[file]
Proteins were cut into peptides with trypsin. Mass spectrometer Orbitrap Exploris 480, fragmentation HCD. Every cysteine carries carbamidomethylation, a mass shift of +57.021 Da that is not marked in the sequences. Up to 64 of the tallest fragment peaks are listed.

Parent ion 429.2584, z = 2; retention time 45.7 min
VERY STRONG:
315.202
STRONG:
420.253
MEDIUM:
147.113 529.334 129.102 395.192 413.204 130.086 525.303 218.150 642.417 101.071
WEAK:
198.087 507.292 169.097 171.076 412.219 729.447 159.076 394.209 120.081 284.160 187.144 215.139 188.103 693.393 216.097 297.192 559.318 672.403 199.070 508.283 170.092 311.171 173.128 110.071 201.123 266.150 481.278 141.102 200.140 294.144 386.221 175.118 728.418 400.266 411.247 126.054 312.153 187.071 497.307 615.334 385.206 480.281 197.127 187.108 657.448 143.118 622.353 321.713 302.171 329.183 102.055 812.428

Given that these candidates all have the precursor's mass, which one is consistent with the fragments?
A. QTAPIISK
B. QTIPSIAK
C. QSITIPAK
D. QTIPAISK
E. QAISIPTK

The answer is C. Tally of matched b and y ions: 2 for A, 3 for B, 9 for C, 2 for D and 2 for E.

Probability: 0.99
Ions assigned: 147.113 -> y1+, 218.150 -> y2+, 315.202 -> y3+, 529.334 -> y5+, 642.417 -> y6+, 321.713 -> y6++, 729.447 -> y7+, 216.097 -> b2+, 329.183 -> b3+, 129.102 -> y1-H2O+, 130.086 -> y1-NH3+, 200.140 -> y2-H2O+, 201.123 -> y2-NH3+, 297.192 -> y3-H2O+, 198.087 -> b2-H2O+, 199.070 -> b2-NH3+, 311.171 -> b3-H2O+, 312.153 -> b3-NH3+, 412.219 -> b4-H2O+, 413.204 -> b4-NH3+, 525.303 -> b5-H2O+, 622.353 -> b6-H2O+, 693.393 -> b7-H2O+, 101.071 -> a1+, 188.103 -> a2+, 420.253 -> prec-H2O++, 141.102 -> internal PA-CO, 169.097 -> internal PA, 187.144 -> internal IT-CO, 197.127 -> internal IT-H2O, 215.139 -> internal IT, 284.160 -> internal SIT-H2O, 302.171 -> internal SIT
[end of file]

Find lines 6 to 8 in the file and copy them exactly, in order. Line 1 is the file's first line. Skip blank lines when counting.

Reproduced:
420.253
MEDIUM:
147.113 529.334 129.102 395.192 413.204 130.086 525.303 218.150 642.417 101.071